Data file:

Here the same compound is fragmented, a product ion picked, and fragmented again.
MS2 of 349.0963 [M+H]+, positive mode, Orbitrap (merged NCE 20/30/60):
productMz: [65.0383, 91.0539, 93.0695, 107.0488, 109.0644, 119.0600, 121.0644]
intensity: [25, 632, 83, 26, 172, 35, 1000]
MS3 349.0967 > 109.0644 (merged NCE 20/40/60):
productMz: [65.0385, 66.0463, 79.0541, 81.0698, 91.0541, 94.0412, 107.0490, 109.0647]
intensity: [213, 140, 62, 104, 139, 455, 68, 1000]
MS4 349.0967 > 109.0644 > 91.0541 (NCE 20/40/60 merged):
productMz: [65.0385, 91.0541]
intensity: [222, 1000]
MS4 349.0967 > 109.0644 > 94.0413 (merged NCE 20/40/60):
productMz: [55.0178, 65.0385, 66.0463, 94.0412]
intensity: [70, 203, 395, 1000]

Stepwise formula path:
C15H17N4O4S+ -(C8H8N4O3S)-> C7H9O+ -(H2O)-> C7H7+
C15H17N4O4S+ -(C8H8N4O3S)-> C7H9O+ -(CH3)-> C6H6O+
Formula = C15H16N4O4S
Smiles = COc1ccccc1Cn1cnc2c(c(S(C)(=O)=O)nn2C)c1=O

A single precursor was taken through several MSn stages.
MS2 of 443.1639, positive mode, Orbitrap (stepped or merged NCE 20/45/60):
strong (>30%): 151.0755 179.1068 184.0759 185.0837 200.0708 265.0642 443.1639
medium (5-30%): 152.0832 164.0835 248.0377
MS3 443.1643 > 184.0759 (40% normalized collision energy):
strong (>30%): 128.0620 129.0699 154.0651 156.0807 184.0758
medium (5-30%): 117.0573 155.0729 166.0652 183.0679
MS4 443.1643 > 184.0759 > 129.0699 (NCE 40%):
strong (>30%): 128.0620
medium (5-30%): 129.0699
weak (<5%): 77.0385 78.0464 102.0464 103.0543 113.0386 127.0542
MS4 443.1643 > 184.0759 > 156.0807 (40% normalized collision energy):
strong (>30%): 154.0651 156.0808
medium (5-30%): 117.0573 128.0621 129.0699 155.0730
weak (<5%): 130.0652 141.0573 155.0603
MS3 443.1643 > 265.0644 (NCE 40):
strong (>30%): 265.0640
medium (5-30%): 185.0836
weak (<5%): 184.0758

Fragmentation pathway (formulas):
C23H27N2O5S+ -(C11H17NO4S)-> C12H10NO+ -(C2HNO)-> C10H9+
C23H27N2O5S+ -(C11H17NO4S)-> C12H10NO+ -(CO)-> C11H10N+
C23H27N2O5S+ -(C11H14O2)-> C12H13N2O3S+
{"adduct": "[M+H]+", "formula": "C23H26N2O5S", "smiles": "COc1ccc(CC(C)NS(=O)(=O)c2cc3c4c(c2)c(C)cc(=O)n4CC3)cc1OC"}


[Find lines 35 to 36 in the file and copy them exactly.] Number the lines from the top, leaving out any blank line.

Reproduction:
strong (>30%): 265.0640
medium (5-30%): 185.0836